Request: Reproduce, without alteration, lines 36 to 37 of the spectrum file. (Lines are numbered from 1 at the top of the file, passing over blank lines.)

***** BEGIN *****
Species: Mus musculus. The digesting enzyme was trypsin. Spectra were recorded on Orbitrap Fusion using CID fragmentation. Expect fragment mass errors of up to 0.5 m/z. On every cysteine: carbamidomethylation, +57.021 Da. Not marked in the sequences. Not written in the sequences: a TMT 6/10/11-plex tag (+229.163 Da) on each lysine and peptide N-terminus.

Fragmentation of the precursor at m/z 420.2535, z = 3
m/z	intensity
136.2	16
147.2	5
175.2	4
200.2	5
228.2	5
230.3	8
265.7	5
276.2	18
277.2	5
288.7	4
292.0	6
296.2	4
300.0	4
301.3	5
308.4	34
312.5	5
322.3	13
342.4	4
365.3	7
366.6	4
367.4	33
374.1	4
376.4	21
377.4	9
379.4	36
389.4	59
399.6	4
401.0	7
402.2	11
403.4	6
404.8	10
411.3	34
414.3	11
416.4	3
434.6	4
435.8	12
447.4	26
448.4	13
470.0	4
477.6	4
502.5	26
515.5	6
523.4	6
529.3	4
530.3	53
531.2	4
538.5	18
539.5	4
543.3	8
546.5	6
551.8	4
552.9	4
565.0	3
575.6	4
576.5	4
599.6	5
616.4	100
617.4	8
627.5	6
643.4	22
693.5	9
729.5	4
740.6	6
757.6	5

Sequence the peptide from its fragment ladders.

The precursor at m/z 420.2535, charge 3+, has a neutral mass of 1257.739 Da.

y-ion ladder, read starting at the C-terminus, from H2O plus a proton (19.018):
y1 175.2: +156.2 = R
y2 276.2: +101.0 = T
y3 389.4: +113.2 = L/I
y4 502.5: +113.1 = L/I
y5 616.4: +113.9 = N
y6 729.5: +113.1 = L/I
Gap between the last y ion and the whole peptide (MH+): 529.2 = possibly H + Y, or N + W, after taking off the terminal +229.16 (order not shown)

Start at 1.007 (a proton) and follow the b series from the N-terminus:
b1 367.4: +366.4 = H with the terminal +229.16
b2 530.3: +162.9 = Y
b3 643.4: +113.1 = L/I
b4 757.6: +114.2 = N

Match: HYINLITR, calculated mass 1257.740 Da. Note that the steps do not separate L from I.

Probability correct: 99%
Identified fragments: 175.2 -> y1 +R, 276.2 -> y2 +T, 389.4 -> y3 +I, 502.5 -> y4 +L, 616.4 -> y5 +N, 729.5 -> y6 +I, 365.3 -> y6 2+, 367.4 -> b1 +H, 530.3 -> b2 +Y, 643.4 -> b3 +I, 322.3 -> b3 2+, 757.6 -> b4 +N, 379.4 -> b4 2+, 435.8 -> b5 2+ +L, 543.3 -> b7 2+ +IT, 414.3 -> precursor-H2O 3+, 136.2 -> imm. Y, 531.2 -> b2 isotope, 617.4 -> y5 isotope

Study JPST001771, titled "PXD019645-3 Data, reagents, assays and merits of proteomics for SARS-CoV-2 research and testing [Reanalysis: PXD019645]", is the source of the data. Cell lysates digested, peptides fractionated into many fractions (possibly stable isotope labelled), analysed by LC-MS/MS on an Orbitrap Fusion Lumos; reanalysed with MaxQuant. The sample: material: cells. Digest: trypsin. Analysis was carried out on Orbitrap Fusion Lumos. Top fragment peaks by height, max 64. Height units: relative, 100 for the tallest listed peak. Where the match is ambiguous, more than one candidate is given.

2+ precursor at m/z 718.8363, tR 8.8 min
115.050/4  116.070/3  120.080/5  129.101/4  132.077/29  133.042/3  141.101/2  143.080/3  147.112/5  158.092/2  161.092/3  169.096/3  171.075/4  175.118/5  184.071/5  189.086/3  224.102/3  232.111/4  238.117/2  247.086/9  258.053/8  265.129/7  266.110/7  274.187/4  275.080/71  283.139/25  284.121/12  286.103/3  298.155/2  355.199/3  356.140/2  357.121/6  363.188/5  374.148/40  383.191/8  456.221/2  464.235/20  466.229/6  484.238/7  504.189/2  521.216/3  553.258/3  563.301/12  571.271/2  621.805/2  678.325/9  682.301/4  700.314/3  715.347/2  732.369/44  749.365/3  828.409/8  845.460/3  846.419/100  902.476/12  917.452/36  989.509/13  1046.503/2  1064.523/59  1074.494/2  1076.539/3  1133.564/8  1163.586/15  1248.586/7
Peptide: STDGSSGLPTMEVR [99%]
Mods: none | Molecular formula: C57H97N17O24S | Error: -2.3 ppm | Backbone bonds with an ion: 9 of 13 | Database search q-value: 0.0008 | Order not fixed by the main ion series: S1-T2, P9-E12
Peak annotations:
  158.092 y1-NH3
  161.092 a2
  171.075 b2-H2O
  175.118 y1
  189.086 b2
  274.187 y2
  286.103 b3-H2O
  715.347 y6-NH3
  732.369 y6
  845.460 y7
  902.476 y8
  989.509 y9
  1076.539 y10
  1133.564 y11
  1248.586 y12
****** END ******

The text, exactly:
414.3	11
416.4	3